Utah sheriff: Please stop hanging hammocks from high-voltage towers

Originally published at: Utah sheriff: Please stop hanging hammocks from high-voltage towers | Boing Boing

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Also, please stop driving while blindfolded.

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They don’t mention anything about who’s doing and why. Maybe they don’t mind the volts, and it’s easy to toast their smores?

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The Darwin Gamblers’ membership never seems to reduce - there’s always new members ready to replace the dead ones.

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can’t you light up neon bulbs just by bringing them under one of those lines at ground level?

i can’t help but think the strength of the em field wouldn’t be good for anyone, regardless of… you know… electrocution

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A couple of minutes on Google reveals that the idea of hanging hammocks from high tension pylons is something that really hasn’t occurred to very many people at all.

Apart from those people in Utah, no one.

Until now.

Thanks Utah Sheriff.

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There was a guy in Connecticut who grabbed a six pack and climbed one of those towers to drink and enjoy the view. They found him on the ground, still two beers unopened up on the tower-- the electricity jumped to his urine stream, and that was that.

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I wouldn’t think so under normal conditions. But a neon bulb would be acted upon by the corona discharge field, not necessarily the EM field. So in conditions where a corona discharge is possible you might could have a neon tube light up.

There are 75,000 kilovolts that run through those power lines.

That’s not right. Perhaps 75KV, but 75MV would throw an arc long enough to cross the lines and down the tower…not to mention the current level would melt the wire. Electricity typically arcs at around 3KV per inch (at least in open air).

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I expect Gwyneth Paltrow will promote a Goop-branded High Tension Tower Hammock that harvests the healing power of concentrated EMF any minute now. We hear experts saying it’s astoundingly effective, especially when purchased with:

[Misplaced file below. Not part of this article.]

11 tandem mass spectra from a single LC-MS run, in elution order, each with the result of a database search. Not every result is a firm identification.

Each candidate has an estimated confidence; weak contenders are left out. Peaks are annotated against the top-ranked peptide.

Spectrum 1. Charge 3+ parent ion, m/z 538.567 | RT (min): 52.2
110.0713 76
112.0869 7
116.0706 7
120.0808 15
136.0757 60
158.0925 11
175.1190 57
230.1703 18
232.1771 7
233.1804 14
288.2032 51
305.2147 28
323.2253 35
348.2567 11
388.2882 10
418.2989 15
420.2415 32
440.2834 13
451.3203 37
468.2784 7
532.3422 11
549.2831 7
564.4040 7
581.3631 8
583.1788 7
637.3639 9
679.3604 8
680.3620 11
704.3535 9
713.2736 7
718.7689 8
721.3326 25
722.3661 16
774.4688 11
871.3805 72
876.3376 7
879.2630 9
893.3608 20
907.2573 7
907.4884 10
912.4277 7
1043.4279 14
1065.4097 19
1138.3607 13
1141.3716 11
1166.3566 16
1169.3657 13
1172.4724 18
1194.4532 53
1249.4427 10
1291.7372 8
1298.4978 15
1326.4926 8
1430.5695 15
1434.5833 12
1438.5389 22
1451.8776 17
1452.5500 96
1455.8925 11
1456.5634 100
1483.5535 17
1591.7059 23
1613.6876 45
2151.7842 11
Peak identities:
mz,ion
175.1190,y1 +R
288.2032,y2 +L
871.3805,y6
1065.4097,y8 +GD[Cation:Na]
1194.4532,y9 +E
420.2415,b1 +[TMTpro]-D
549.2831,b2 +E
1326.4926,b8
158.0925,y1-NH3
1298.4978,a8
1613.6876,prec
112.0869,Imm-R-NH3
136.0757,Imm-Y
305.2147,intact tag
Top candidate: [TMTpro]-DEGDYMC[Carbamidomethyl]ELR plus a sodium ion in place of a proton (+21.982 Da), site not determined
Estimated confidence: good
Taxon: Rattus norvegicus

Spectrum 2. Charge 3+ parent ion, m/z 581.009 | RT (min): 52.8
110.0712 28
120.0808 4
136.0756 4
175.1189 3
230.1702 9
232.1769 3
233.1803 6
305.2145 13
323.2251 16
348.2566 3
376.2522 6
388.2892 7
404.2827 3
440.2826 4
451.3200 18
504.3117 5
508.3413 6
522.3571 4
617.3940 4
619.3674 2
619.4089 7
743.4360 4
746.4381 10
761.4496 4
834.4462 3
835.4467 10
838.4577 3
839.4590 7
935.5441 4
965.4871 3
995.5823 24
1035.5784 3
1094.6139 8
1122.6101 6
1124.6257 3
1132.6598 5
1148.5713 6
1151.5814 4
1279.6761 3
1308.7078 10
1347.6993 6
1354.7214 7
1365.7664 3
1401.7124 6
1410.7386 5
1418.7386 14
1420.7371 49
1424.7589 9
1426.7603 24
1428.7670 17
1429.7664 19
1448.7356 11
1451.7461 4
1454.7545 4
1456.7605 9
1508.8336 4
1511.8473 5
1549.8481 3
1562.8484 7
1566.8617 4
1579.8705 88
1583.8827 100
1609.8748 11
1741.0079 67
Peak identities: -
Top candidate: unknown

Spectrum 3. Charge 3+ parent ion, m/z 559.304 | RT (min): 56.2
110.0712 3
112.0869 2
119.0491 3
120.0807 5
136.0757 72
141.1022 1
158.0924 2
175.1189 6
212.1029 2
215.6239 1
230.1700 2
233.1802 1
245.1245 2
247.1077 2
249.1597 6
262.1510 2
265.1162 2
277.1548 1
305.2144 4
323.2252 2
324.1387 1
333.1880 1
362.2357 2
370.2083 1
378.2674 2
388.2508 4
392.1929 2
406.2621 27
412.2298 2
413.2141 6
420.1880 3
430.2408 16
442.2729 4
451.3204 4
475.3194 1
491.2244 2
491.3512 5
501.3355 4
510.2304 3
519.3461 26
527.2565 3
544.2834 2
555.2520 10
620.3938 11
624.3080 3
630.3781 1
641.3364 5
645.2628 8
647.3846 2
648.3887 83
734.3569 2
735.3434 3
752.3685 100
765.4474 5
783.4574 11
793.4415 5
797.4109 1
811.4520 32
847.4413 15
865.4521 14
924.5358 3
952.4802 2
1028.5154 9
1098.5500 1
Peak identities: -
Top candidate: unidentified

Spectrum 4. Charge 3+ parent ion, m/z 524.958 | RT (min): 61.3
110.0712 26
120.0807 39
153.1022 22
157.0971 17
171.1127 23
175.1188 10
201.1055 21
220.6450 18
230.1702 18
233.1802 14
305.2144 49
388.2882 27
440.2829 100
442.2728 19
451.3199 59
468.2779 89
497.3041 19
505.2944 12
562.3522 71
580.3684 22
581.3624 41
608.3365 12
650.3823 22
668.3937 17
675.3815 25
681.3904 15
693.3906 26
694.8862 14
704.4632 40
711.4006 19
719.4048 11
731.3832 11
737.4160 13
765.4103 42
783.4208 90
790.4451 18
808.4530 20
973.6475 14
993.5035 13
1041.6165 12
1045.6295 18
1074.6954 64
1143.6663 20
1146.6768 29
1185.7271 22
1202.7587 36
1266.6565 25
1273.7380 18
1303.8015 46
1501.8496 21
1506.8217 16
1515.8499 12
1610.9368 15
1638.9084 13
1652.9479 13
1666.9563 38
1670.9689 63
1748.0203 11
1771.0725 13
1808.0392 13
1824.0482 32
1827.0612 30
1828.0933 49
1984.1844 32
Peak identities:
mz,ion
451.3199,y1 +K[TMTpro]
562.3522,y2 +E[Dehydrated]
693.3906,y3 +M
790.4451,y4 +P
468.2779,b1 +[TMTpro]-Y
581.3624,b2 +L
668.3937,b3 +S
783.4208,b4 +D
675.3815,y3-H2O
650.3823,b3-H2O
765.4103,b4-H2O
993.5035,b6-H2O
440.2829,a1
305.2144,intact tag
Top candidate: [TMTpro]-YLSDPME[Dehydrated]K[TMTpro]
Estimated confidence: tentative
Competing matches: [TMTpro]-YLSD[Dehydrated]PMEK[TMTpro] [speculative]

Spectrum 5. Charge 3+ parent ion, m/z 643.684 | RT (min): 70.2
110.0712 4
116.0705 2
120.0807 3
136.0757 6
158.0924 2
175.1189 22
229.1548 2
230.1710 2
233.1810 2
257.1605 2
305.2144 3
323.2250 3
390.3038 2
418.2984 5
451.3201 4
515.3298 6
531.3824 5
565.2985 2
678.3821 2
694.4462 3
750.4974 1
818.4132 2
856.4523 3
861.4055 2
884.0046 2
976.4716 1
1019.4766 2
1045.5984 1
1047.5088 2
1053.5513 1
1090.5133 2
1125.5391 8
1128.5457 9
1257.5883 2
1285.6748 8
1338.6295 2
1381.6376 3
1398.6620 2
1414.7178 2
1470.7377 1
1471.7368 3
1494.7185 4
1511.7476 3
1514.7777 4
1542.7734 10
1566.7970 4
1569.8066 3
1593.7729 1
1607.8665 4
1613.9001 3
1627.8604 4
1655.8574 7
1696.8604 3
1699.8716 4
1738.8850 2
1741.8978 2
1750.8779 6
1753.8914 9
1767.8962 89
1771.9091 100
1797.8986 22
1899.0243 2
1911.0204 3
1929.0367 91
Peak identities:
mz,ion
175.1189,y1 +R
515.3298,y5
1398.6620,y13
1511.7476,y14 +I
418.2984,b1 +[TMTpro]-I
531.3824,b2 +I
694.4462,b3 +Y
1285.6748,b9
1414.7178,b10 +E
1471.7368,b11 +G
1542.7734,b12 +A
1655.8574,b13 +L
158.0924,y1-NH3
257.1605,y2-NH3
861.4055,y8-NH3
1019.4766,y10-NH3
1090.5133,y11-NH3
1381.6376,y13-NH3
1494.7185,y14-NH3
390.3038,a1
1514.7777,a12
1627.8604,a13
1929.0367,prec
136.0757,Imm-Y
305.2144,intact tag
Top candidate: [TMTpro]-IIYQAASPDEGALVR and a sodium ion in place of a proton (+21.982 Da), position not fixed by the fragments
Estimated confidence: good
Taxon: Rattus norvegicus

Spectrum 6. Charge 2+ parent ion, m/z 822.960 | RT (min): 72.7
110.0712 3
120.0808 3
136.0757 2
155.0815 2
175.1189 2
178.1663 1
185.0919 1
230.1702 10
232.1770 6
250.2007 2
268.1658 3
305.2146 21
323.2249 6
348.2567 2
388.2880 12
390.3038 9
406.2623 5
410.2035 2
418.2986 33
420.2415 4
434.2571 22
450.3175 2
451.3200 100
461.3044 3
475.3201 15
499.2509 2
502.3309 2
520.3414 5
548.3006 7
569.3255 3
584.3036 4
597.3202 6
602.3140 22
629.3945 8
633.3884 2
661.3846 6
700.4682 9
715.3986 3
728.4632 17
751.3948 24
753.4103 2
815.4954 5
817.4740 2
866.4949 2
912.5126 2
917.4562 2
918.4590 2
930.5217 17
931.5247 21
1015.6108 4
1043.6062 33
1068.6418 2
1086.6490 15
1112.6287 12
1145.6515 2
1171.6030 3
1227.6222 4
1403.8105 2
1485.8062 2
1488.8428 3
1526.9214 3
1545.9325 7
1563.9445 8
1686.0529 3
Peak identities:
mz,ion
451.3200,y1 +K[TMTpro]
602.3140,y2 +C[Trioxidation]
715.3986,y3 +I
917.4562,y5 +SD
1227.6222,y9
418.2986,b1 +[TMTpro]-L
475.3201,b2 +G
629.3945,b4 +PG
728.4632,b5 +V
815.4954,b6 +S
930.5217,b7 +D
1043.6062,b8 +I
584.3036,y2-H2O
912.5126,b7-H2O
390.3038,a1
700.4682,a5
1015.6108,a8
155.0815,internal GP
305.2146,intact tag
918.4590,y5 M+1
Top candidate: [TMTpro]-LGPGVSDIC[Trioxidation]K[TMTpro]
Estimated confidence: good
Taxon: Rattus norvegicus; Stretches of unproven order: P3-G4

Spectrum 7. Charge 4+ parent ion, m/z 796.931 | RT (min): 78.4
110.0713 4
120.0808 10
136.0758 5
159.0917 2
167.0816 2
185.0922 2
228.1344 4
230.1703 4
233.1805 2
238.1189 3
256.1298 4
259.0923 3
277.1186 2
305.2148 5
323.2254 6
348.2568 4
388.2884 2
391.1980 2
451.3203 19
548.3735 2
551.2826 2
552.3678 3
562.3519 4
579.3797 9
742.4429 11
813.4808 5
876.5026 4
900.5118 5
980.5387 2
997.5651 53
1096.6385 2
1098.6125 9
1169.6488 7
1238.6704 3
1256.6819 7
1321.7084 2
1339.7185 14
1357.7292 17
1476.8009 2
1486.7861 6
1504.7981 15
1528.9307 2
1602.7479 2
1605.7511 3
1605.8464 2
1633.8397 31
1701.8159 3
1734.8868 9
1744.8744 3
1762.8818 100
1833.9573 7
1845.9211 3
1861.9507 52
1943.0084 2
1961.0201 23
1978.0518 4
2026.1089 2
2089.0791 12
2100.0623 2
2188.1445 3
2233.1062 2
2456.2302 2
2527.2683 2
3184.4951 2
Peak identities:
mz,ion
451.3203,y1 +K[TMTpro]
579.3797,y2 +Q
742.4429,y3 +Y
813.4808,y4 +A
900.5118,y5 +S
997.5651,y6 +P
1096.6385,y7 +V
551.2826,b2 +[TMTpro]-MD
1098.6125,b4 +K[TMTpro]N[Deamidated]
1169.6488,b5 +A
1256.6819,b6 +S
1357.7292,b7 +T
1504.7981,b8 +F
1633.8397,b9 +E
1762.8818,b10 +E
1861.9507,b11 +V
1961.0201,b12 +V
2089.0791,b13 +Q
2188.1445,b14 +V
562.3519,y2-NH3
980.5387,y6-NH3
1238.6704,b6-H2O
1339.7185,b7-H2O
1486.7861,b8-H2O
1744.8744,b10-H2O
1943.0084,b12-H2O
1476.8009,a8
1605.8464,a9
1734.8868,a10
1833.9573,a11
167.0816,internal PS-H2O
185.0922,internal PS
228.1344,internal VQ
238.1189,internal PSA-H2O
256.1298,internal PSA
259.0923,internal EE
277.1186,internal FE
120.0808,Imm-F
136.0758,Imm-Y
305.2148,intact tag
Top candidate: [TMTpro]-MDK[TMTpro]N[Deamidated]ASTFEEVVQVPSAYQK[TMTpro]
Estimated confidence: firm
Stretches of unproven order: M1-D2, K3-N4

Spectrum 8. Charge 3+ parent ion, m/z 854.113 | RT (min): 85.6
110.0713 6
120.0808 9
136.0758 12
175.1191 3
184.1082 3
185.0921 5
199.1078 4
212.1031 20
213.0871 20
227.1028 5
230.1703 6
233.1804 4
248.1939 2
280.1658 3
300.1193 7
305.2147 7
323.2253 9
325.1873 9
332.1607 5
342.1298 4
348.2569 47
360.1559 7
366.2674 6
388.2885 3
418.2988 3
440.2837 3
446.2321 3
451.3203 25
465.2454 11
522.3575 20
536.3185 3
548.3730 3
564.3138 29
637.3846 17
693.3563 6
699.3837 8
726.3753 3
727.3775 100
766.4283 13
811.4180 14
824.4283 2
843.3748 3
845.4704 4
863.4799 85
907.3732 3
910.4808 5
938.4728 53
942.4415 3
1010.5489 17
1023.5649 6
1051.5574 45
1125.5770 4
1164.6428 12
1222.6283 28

and used in conjunction with:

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Oh man, you monster! How do I unremember that?!?!?!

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It’s not that easy to electrocute yourself on the really high-voltage lines, as they are designed to be very difficult to short out (and to have people work on them while live). The conductors will be 20ft apart or more, so you can’t come close to touching them while touching anything else. Although you might manage it with some wet climbing ropes. But if your goal is electrocution, it’s much easier with the smaller roadside lines.

I’d be more worried about the safety of the power lines than about the kind of person who’d think this is cool. If their death plummet damages one of the insulators, or they “have to” be rescued, that might require shutting off power to a whole city.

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and while you are up there, please stop hanging your wet clothes on the lines to dry.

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there’s also a more scientific angle to the practice, which posits that access to the abundant supply of free electrons in the (subtly negatively charged) ground can help neutralize free radicals

Yeah, scientific…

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Luckily the hammock I am currently in is attached to two trees. It is on a cliff edge but perpendicular to it and in a geologically sound environment, so I am quite safe.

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“Perhaps Monsieur would care to sniff the plug? The electrons are subtly charged, with a hint of lichtenberg figuration and a rather insouciant potential.”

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“intuitive assumption”, “promote healing” ; there’s yer lawyerin’ right there.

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But here’s some good hearted tower play from comedian Rick Mercer, one of my favourite episodes:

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They’d probably work better attached to a large coil, but I’ll leave that experiment to someone else. (Like the reincarnations of the other guys who tried the kite in a lightning storm one.)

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